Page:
Moreover, advertising, in Postmans opinion, is deprived of the categories of truth and falsity. Instead, it creates a mythology, offering the public a potential reality, which originates in the minds of consumers, rather than sellers. Ergo, the phenomenon leaves no place for rational processes. The same model is adopted in the contemporary political advertising. The ideas similar to the key properties of the product have to be delivered in a limited time frame; otherwise, the desired effect will not be achieved. Thus, candidates are not attempting to convey particular aspects of their political program; instead, analogous to ancient gods, they try to embody a particular feature or virtue. At the same time, commercials aim at momentary information processing, rather than at encouraging thorough historical analysis, while developing personal opinion concerning a particular politician. Thus, people tend to evaluate candidates based on momentary emotions brought in by commercials, instead of looking behind the image created by the successful PR agents. Paralleling modern situation with Huxley/Orwell dichotomy, Postman makes a pessimistic prognosis by mentioning that people adhere to television voluntarily; thus, consciously transforming into TV-dependent ignorant mass that is willing to absorb disinformation and political propaganda.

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With These Words I Can Sell You Anything, an article written by William Lutz, is another example of uncovering the essence of advertising. Unlike the Postmans chapter, Lutzs writing predominantly deals with linguistic aspect of advertising, revealing hidden messages beneath conventional commercial slogans. The article is abundant with numbers and statistical information concerning the prices of television commercials during prime time, as well as overall cost of TV advertising. The author regards advertisements as an integral and unavoidable phenomenon that accompanies viewers as a price they have to pay for entertainment they receive. He declares that commercials are one of the main sources of revenue for television channels; thus, no obvious possibility of avoiding advertising exists at the moment. Hence, education on advertising appears as the only healthy strategy of reducing the priming effect it produces on the viewers cognition.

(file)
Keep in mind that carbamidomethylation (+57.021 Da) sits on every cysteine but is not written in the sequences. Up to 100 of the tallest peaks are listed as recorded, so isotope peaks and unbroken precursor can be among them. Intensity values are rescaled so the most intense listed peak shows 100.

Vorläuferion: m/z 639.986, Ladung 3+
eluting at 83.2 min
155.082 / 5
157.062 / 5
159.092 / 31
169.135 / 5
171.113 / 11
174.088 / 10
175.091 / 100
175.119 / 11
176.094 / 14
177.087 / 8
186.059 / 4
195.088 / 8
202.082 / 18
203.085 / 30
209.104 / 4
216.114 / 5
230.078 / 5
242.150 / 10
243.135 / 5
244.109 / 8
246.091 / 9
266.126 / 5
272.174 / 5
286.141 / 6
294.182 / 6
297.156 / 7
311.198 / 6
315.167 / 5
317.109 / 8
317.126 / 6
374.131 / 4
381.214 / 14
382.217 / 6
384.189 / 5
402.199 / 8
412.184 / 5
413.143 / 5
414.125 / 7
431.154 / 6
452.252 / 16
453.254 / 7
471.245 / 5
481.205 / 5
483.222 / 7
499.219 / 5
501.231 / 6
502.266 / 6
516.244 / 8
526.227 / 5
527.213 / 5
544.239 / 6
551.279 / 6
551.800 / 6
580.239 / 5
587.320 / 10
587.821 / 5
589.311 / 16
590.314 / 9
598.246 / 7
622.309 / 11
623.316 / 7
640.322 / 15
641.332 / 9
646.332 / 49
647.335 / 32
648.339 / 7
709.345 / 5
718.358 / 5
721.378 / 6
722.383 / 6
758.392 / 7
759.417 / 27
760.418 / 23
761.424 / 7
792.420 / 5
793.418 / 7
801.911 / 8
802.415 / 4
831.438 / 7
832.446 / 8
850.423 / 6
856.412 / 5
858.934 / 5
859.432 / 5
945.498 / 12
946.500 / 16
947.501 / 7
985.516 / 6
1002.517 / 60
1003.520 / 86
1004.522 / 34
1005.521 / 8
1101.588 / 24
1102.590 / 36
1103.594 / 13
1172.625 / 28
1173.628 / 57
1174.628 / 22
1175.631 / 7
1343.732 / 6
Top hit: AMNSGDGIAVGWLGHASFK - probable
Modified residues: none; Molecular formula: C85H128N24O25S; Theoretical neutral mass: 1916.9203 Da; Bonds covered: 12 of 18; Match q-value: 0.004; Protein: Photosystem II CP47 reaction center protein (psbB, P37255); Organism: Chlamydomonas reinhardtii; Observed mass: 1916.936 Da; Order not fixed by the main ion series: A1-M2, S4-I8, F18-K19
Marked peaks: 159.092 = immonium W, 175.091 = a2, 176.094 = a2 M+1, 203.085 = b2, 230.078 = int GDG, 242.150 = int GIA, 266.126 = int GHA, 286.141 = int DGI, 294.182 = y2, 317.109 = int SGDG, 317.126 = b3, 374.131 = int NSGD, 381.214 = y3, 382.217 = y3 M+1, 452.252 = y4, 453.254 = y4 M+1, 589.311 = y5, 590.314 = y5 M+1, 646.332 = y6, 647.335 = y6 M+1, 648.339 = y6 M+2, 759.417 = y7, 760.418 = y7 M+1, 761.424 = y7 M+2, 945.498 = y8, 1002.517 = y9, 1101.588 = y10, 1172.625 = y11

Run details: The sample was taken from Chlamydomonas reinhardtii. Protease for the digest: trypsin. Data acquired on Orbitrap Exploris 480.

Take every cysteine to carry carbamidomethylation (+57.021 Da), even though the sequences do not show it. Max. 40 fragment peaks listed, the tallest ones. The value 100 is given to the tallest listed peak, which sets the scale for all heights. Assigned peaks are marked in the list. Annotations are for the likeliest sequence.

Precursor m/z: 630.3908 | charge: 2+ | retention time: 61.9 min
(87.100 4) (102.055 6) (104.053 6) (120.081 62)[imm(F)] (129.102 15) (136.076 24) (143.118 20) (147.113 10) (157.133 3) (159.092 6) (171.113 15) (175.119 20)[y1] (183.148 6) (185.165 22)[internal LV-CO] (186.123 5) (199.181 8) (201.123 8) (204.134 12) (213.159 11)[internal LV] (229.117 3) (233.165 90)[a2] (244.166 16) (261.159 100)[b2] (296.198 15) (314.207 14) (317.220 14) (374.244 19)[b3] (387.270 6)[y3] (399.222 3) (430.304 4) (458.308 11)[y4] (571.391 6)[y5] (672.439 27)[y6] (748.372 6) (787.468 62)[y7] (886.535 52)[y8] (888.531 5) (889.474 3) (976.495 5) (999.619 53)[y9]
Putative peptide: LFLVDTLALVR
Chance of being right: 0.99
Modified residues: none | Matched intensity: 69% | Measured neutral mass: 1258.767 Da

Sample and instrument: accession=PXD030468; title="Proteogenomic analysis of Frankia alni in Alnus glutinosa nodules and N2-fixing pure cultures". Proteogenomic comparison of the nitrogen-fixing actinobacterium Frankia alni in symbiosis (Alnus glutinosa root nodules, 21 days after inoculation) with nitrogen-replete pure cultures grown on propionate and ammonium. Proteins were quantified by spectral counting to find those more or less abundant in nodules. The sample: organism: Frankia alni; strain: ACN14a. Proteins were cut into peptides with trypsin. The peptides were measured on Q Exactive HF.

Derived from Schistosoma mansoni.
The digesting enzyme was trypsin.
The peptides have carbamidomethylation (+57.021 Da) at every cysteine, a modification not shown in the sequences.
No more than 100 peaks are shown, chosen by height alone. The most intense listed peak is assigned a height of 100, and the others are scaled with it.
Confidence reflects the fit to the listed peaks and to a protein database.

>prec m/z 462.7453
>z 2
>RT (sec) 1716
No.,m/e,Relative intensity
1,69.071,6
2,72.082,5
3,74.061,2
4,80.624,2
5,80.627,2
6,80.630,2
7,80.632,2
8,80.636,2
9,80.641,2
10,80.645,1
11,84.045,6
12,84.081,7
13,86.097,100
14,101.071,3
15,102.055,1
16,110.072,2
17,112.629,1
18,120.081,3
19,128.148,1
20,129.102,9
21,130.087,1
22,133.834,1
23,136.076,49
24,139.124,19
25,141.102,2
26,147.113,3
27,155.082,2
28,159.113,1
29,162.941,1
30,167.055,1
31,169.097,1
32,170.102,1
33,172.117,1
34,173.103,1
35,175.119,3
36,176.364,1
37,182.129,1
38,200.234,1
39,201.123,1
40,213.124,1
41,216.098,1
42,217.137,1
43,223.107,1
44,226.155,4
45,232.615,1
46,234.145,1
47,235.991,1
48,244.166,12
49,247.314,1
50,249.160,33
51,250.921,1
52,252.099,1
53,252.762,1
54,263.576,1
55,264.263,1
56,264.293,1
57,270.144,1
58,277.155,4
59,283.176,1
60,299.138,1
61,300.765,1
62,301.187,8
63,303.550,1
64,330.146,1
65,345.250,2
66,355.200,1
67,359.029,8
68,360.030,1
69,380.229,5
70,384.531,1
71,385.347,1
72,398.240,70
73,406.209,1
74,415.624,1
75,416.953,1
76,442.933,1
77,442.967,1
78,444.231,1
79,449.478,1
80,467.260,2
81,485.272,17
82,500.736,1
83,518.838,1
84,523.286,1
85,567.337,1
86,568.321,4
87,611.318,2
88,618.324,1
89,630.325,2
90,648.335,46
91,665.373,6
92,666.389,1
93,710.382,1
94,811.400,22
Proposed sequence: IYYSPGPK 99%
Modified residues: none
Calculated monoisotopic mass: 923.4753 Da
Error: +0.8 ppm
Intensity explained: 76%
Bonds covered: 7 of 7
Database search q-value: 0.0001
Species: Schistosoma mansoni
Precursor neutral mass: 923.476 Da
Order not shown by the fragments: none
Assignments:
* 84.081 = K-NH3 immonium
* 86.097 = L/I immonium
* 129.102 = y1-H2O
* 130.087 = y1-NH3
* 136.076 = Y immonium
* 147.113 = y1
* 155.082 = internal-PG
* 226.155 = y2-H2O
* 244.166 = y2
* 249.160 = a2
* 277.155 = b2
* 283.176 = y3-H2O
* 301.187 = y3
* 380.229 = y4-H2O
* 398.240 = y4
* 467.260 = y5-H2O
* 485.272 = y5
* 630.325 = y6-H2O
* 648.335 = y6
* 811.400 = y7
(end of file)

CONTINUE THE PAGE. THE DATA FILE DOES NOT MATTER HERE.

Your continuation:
The author accentuates the power of words people hear from the screen and decodes them. Hence, the true meaning Lutz demonstrates in the article appears different from the traditional viewers interpretation. Similar to Postman and the documentary, Lutz highlights the fact that commercials have little to do with the actual reality. Since commercial companies are lawfully restricted from transmitting embellished information straightforwardly, they have developed a particular advertising code. Thus, the words heard in the advertisements are often nothing more than mere containers; ergo, viewers interpret the message in accordance with their personal set of beliefs, metaphorically filling the containers with the meaning that corresponds to their worldview.

Lutz describes parity products, which are essentially the same, and illustrates their traditional on-screen characterization. He introduces the category of weasel words, which appear to say one thing when, in fact, they say the opposite, or nothing at all. The author provides plenty of examples of these words, such as new and improved, help, act/work, like, virtually, and fast. In case of the aforesaid words, Lutz demonstrates the shift of meaning from the conventional sense to the idea actually implemented in the advertising discourse. Hence, by including personal remarks, the author, metaphorically speaking, aims at opening the consumers eyes. The effect is intensified by Lutzs explanatory incorporation of the advertisements many people are familiar with.

Therefore, both articles and the documentary aim at exposing the downside of the commercial business by revealing its goals, methods, and effects it produces on the public. To some extent, each of the aforesaid pieces regards advertising as a socially negative phenomenon that, if cannot be eliminated, should be controlled. Hence, substantial education on the subject can help to develop personal awareness; thus, reduce the priming effect. Given the fact that when the writings were created the internet did not occupy the niche it does today, barely anything was said about internet advertising. However, logical analysis of the situation, along with the examination of the current situation, leads to the idea that the internet has transformed to the main commercial arena, gradually outliving television.